And again, it seemed that the more committed the individual was to the relationship the more reduced his or her aggression towards the partner. And again, the degree of commitment could be used to predict subsequent levels of aggression while level of satisfaction seemed to have little bearing on the value.

The experimenters went on to examine the relationship between commitment and partner provocation with two further studies and their hypothesis was consistently verified. The less committed the individual was to the relationship, the more likely he or she was to lash out at his or her partner when provoked. While this in itself is not surprising, it is interesting to note that variables such as affection towards one’s partner and satisfaction with the relationship do not exhibit similar propensities. Could “I’m committed to you” mean more to a partner than the classic “I love you”?

References

Slotter EB, Finkel EJ, Dewall CN, Pond RS, Lambert NM, Bodenhausen GV, & Fincham FD (2012). Putting the brakes on aggression toward a romantic partner: the inhibitory influence of relationship commitment. Journal of personality and social psychology, 102 (2), 291-305 PMID: 21823802

  • Richard Kensinger, MSW

    Over time & over cultures, researches have investigated these issues. One theory suggests that the 3 elements of romantic love are: passion, commitment & psychosocial intimacy. And by-in-large they develop in this order. Transculturally, males value passion much more the women. Women value commitment, intimacy & passion in this order.

    In regards to long-term partnerships, essentially we are looking for very similar traits & qualities in prospective mates & there are very few gender differeces.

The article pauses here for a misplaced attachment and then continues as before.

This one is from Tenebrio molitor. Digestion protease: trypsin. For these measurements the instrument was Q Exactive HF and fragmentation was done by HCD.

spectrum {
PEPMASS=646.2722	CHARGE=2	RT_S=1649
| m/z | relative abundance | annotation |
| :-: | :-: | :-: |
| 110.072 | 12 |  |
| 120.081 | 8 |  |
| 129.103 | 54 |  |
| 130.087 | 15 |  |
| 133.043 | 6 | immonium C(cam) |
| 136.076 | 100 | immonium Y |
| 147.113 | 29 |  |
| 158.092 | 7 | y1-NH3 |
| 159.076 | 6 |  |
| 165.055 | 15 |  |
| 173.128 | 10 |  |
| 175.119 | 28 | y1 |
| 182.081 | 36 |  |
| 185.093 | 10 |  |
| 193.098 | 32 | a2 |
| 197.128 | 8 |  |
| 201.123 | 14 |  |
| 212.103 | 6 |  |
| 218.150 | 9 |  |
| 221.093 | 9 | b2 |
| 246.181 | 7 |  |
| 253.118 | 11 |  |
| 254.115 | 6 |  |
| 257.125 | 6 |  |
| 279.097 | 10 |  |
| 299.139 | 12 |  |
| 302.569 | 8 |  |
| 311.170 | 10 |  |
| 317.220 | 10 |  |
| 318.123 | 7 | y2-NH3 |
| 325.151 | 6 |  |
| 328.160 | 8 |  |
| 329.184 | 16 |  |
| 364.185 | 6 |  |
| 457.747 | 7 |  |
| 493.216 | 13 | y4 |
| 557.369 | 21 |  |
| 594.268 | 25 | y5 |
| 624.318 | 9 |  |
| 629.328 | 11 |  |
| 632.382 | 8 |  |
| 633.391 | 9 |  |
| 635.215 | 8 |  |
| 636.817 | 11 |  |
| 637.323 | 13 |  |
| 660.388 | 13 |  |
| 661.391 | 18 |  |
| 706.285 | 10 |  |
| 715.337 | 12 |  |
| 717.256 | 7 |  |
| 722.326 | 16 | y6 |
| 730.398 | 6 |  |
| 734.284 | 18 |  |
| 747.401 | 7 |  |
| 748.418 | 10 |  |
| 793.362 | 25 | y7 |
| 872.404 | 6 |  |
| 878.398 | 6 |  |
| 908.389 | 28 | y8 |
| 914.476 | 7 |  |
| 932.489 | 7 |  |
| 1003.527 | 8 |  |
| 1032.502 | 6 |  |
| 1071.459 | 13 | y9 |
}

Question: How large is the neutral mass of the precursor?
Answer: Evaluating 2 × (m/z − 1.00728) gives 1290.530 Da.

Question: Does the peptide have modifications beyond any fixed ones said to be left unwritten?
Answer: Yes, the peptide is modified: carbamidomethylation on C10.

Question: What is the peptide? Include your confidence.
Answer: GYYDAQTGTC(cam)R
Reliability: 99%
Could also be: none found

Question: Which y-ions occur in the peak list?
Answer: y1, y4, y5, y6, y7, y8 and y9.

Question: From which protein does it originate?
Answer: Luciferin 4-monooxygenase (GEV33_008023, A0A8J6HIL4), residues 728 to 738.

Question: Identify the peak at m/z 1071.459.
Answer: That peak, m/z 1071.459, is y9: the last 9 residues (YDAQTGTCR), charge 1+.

I’ve punlished an article in BB that illustrates this & other inofmation along this same vein.

    Rich

  • Destiny

    I simply don’t comprehend how they could possibly research such a thing when the participants are voluntarily participating. The participants know it’s all a fake set-up, therefore it is clearly going to have a different effect on the brain. How would they otherwise calculate genuine information & results unless a device has been planted into the brain for monitoring without the person knowing & then wait around for this specific situation to happen to said person? It would be awesome if someone could elaborate for me cause this sounds kind of inept.

  • Richard Kensinger, MSW

    Destiny,

    It is academically wise to be skeptical of 1 piece of research. When research is more rigorous in its design, is replicated over time, & the results are duplicated, we are more confident & accurate in interpreting its conclusions.

    I teach my students to know the various ways we collect information on humans, and to appreciate the strenghts & limitations of each method.

    Rich

  • Radhika

    I understand Destiny’s POV, but as Rich says, a study needs to have some degree of replicability in order to be ‘believable’. In this case, bear in mind the paper compiles four studies on the same topic in order to arrive at its conclusions (I only mention two). Also bear in mind that we don’t know what the participants were told about the study they were taking part in – or even if was a study at all – before taking part.

    Regardless, that doesn’t make this or any other study gospel, but I thought the experiments were quite innovative so worth sharing :)

Radhika Takru, MA

Radhika Takru, MA, has a Bachelor's Degree with Honors in Psychology, a Postgraduate Degree in Media, and a Masters degree by research on online journalism and perceptions of authority.